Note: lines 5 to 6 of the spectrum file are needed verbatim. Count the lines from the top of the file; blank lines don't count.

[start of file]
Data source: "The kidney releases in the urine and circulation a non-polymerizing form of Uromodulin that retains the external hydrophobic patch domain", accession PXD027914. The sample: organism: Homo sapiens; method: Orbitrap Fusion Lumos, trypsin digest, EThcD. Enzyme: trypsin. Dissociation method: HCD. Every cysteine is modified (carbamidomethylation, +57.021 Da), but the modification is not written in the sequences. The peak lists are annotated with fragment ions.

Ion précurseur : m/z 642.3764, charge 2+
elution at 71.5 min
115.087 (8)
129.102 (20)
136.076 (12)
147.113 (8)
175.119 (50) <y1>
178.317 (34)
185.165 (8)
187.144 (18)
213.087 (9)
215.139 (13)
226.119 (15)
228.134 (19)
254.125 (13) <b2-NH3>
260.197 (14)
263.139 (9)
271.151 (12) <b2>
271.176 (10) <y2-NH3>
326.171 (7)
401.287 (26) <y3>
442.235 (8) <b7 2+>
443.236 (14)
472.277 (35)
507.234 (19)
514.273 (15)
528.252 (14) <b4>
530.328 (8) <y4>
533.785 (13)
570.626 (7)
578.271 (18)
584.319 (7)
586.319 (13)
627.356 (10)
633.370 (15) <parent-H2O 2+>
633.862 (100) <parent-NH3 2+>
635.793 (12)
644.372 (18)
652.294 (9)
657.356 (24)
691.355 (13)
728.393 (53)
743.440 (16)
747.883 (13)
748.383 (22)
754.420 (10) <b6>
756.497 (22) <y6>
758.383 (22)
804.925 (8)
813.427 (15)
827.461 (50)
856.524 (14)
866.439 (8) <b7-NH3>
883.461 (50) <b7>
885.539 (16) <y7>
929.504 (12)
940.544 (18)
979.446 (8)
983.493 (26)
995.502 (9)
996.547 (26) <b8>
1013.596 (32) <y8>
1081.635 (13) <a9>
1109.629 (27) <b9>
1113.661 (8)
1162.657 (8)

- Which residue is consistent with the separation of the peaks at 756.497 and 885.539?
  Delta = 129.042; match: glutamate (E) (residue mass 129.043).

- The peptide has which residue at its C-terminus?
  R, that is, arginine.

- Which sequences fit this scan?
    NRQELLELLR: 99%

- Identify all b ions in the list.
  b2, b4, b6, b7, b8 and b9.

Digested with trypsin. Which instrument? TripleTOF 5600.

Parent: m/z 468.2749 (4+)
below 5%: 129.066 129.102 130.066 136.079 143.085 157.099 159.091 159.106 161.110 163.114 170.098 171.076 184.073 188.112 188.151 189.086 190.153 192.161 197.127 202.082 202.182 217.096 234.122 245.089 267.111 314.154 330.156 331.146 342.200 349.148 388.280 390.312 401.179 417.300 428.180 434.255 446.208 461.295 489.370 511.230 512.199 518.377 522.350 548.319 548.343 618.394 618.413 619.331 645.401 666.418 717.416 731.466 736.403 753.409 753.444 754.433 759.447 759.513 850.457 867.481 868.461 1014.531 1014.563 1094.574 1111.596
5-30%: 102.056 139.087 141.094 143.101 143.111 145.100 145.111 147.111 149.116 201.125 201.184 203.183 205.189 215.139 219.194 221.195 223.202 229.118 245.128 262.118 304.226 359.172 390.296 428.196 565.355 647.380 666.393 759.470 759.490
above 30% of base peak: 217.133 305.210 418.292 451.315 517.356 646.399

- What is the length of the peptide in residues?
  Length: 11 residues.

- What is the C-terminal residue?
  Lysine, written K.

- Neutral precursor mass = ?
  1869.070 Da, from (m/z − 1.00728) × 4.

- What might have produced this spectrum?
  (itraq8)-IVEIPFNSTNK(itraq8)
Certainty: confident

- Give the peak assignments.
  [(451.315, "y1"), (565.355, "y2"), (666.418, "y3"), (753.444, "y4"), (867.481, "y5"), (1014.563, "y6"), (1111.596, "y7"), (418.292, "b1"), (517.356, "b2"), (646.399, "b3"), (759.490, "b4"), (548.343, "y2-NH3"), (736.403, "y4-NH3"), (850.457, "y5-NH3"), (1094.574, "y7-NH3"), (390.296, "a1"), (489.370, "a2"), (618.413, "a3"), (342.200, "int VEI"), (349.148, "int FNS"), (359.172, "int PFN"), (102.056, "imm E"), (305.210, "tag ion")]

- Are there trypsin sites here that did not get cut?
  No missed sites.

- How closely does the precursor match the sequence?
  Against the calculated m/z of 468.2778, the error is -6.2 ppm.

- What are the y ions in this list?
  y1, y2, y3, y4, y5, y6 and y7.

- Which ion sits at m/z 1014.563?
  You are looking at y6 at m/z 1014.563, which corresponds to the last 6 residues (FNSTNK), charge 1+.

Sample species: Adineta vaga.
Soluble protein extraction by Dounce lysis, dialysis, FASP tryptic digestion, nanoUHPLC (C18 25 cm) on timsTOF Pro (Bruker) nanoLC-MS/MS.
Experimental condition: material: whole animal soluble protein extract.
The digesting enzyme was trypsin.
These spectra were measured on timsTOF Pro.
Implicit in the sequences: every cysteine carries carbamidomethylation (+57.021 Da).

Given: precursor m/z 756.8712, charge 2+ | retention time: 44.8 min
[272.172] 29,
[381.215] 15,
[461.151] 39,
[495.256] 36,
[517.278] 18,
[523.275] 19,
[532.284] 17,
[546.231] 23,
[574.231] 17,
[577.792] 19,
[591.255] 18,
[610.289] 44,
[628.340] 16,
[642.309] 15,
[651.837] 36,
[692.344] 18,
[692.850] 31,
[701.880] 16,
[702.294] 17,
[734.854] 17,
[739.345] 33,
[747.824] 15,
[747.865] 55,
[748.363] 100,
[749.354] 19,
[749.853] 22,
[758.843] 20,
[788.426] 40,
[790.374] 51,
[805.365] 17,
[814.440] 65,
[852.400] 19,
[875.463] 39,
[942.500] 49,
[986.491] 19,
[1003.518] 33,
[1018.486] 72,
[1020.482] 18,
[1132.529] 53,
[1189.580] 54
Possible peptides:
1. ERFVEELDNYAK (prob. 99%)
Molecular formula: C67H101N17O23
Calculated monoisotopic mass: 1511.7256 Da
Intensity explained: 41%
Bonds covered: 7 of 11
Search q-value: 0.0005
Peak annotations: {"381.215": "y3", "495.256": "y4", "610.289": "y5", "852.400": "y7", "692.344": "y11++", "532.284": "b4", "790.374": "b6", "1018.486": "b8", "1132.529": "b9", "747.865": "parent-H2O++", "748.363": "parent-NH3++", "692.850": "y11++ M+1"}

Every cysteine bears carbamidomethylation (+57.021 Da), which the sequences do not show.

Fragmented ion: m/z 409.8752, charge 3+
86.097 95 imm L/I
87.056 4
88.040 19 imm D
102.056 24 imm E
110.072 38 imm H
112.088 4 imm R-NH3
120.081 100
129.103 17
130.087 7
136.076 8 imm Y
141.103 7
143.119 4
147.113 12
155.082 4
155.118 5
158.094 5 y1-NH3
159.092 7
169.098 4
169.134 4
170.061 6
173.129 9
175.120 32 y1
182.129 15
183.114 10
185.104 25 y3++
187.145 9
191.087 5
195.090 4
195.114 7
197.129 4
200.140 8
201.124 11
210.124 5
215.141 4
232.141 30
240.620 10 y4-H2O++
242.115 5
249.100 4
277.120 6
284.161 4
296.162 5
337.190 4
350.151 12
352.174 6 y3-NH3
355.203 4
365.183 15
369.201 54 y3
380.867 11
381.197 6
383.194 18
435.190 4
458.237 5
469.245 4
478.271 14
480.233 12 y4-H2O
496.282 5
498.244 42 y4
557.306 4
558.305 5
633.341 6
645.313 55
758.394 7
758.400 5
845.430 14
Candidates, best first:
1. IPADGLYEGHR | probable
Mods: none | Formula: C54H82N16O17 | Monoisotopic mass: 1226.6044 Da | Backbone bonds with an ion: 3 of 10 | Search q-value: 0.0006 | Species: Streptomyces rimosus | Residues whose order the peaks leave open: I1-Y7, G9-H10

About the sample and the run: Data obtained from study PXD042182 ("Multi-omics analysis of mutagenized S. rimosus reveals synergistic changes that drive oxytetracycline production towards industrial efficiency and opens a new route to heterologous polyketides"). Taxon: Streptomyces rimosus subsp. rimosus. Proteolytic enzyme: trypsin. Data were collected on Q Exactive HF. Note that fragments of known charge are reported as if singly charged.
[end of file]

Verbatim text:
129.102 (20)
136.076 (12)